If I run:
sudo chown -R user:user /
Can I revert it to what it was before I ran it?
In short: no.
You'll need to restore from a backup. (Some backup tools might have options to only restore only permission, others can list backed-up files with their permissions and you can use that to fix your system.)
If you don't have a backup, you'll need to fix all that manually.
Only if you know the user and group ownership of every file and directory under your
Even then, you've already clobbered the ownership of critical system files that need to be owned by root, including the
Make a copy of the entire hard drive if you can, then reinstall your operating system. Once you've done that, you can try copying files back to the newly wiped system and restoring their ownerships. You can probably assume (though not 100% reliably) that everything under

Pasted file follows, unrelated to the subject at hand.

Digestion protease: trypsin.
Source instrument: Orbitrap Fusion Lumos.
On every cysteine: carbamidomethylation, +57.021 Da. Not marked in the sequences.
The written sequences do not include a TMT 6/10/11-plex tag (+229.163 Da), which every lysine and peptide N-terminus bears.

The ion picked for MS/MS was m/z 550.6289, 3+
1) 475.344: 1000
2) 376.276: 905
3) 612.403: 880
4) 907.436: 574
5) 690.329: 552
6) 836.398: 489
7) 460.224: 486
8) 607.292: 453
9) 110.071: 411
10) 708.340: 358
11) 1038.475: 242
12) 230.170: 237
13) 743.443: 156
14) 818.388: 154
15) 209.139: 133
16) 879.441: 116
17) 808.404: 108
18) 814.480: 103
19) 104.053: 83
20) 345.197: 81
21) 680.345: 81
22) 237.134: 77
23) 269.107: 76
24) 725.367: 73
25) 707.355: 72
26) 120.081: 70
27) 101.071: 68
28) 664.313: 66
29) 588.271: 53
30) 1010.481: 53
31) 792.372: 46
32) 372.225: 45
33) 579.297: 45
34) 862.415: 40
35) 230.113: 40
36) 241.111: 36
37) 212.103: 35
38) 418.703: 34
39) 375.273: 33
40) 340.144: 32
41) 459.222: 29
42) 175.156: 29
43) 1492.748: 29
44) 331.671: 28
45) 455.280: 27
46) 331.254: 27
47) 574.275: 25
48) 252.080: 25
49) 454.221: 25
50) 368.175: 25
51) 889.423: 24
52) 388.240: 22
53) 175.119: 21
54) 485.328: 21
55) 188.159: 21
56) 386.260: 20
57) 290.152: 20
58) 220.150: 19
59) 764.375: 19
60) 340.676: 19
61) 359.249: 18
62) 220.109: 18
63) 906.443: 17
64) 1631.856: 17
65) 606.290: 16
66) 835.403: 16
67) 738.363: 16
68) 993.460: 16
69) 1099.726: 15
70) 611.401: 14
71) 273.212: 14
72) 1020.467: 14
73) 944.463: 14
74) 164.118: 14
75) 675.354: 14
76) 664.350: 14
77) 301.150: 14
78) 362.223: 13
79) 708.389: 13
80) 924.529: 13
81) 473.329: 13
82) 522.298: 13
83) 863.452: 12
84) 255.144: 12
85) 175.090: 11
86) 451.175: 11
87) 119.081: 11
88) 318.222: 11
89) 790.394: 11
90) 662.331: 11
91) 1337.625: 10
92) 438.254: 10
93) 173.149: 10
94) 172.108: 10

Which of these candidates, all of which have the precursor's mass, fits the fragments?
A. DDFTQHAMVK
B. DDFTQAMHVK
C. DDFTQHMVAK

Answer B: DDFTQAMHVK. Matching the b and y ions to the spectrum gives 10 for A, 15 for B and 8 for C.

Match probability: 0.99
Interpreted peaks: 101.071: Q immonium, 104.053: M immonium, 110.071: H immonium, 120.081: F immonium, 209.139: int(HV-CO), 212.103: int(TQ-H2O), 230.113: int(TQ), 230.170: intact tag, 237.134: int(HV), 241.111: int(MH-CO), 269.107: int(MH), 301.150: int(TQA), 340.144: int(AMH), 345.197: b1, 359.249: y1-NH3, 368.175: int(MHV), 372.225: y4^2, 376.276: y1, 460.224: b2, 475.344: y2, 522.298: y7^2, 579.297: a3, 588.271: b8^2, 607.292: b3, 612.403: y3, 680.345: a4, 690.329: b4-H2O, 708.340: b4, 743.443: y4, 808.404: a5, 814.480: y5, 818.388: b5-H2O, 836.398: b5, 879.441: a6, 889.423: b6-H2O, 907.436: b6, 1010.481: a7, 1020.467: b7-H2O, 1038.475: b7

And then start cultivating a habit of double-checking any command you run under
You can store the current versions and then parse that out to revert by using the -v option.
The contents would be:
Using your favorite scripting language and regular expressions, you can execute the painful process of reverting them (if you must).
I'd strongly recommend not doing a recursive chown on / as you'll expose /etc/shadow or any other important file.